Why M&A deals in healthcare staffing will stay hot

By Neal England
Practice Leader – Human Capital Management

The growing healthcare staffing sector is poised for vibrant merger & acquisition activity over the next two years, as companies look to capitalize and strengthen their value propositions in the evolving U.S. healthcare landscape.

Staffing Industry Analysts projects that U.S. healthcare staffing revenue will grow 6% this year and 5% next year, according to an update to its “U.S. Healthcare Staffing Market Assessment 2018.”

“While this is below the outsized rate of expansion the market has enjoyed over the past few years, it nonetheless outpaces anticipated growth in the broader U.S. temporary staffing industry,” SIA notes in a May update of its U.S. staffing industry forecast.

Healthcare staffing M&A will continue to make headlines as we enter the second half of 2018. Early this year, Medical Solutions, which has significant U.S. market share, announced plans to acquire PPR. PPR offers travel nurse staffing and interim leadership for acute and post-acute healthcare facilities. It will continue to operate under the PPR brand and maintain offices in Jacksonville and Tampa, Fla., according to a press release. Last year, PPR was the acquirer when it bought the travel nurse company 360 Healthcare Staffing.

Several significant deals closed last year as well. Cross Country Healthcare acquired the assets of Advantage RN and its affiliates, and Travel Nurse Across America (TNAA) acquired its competitor, Trinity Healthcare Staffing Group. The TNAA/Trinity acquisition catapulted TNAA from the 11th largest traveling nurse staffing company into the top five, TNAA says. In 2016 TNAA acquired Rise Medical Staffing and IPI Travel Nursing.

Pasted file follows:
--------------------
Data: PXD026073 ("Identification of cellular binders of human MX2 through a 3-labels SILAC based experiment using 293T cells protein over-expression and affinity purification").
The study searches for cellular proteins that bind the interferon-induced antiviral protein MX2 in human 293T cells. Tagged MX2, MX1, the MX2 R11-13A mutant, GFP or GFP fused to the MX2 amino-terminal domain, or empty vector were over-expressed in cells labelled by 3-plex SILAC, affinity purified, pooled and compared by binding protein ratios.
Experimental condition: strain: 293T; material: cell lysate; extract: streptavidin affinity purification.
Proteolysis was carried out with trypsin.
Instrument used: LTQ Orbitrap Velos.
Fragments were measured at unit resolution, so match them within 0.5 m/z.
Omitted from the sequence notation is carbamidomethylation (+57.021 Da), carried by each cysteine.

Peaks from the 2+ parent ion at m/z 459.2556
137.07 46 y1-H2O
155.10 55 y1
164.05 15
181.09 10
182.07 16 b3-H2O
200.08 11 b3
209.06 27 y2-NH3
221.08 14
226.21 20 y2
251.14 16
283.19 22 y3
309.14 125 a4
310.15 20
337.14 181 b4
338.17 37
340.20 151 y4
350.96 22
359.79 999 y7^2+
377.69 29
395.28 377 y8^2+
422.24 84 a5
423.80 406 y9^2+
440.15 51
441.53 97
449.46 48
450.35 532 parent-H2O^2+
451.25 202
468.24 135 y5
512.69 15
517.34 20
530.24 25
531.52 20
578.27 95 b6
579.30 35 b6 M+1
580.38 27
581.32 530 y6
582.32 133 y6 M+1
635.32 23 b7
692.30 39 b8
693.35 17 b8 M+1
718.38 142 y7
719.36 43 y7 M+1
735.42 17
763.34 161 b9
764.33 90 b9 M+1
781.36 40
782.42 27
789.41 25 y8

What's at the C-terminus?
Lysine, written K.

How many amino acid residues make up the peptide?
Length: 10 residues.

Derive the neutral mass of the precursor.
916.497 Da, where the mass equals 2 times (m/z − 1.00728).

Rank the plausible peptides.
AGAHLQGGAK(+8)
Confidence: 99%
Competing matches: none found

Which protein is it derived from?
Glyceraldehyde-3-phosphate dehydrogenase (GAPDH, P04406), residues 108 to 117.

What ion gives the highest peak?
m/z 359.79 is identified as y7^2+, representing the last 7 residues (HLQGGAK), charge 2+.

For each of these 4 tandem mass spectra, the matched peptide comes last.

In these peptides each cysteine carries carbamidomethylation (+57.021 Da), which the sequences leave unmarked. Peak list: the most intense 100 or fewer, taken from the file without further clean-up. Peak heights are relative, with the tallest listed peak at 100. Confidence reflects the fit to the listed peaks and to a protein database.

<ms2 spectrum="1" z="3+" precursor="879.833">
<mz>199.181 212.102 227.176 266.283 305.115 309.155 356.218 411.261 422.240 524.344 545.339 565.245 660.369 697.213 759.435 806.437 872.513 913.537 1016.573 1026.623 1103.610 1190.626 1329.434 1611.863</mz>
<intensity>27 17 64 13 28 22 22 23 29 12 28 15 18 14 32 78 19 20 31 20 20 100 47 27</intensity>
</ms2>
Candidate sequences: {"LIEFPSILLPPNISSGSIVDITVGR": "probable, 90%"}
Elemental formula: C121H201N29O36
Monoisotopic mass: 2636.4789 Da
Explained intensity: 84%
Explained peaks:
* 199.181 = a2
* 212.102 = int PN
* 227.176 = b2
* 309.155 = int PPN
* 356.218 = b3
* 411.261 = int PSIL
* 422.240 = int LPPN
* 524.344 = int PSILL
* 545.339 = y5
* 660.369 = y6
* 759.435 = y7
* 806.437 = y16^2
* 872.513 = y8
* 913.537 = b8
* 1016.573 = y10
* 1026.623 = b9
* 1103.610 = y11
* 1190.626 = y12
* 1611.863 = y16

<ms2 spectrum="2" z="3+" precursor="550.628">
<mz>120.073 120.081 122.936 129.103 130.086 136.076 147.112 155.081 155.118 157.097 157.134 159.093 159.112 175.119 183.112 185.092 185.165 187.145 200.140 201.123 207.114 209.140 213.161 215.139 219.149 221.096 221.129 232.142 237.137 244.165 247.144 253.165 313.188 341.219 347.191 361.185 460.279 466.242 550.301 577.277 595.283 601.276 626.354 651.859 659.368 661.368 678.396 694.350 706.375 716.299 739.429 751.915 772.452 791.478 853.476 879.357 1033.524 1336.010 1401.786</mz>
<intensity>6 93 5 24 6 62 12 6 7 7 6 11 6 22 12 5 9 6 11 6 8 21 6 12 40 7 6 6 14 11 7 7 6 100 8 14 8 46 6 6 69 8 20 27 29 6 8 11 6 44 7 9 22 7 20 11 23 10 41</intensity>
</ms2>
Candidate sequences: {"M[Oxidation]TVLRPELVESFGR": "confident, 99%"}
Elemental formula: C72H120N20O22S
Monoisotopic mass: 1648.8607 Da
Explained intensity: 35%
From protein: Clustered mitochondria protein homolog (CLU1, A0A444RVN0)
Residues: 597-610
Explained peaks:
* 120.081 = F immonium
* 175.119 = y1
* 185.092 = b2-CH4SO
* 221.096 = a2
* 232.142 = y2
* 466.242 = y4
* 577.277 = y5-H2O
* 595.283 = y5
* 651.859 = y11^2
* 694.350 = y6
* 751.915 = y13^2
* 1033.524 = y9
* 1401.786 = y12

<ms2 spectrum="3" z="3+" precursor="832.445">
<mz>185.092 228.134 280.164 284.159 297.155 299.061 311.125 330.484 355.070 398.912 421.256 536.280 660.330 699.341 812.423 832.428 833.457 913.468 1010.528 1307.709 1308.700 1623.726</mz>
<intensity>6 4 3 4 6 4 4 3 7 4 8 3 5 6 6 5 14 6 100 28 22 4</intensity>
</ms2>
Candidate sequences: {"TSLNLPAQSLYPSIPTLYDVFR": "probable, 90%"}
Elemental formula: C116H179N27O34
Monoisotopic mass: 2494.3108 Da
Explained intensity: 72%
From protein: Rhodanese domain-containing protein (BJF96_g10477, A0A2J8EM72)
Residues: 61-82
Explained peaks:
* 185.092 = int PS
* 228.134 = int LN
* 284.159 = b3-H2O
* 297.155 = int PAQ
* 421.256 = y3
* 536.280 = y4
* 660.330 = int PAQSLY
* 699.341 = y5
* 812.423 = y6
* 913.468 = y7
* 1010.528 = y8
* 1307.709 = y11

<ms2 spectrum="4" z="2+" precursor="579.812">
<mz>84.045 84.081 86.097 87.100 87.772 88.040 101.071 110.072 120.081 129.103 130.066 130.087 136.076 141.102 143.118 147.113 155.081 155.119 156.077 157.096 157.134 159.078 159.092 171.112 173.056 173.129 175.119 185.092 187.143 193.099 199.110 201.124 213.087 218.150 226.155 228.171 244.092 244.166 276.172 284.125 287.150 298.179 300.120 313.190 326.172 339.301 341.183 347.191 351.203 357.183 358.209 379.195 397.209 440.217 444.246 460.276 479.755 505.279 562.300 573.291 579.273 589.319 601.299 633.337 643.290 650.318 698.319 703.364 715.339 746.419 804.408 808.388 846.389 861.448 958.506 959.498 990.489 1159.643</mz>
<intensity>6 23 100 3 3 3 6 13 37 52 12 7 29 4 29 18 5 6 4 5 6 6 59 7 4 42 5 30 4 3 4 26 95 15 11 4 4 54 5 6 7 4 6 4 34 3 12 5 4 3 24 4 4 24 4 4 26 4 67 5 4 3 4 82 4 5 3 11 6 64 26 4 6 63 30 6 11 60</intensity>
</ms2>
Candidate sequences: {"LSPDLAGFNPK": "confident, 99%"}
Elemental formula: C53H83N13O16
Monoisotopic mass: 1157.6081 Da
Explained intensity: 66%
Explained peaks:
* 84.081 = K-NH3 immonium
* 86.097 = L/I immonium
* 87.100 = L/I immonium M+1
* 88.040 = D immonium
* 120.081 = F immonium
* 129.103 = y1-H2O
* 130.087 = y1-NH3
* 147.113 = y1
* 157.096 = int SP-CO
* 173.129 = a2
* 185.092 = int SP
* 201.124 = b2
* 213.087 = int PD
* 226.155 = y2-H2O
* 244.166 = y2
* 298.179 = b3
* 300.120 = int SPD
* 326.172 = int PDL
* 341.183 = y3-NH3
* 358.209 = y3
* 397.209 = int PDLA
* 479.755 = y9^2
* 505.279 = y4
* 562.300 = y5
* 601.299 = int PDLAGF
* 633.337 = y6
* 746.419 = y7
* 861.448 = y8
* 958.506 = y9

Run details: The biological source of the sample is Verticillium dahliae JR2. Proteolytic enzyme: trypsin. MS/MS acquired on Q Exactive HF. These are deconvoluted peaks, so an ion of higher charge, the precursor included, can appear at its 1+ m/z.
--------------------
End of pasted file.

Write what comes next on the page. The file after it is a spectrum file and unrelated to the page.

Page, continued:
Why the growth?

Healthcare staffing took off after implementation of the 2010 Affordable Care Act (ACA) led to an influx of newly insured people who boosted patient volumes at hospitals and outpatient clinics. These newly insured drove up demand for healthcare labor — even in years when the strength of the overall U.S. economy was muted at best.

Now that the ACA effect has leveled off, managing healthcare challenges for our aging baby boomer generation has moved front and center, sparking demand for practitioners. Regulatory changes, data records management and health carrier integration improvements continue to drive growth in the healthcare technology area.

Addressing headwinds

Certainly, there are potential headwinds for the healthcare staffing industry to consider. Foremost among them is the uncertainty around ACA, and whether the law will remain in effect, or if more of it will be rolled back.

Recruitment of registered nurses also remains a significant challenge for staffing firms, despite more nursing school graduates. One issue is that these new nurses lack the level of experience that some positions require. Staffing firms that are on their toes are looking for ways to address this disconnect, such as offering “apprentice programs” where a newly minted registered nurse works side by side with an experienced nurse to learn the job and prevent new nurse burnout.

Healthcare staffing firms will also be looking for ways to expand beyond acute care staffing, as the trend of doing more procedures at outpatient centers or in small specialty hospitals continues to gain steam.

We’ll continue to monitor the healthcare staffing M&A landscape as we enter into the second half of 2018. Companies that are successful at building shareholder return, growing revenue, and introducing (or expanding) high-demand or innovative products and services will be those best-suited for potential M&A transactions.

Capital Alliance Corporation is a Dallas-based investment banking firm with an extensive international reach and a 40-year history of providing trustworthy advice to private company shareholders who want to sell their businesses. Our team has deep operational and M&A experience across many sectors, including human capital management.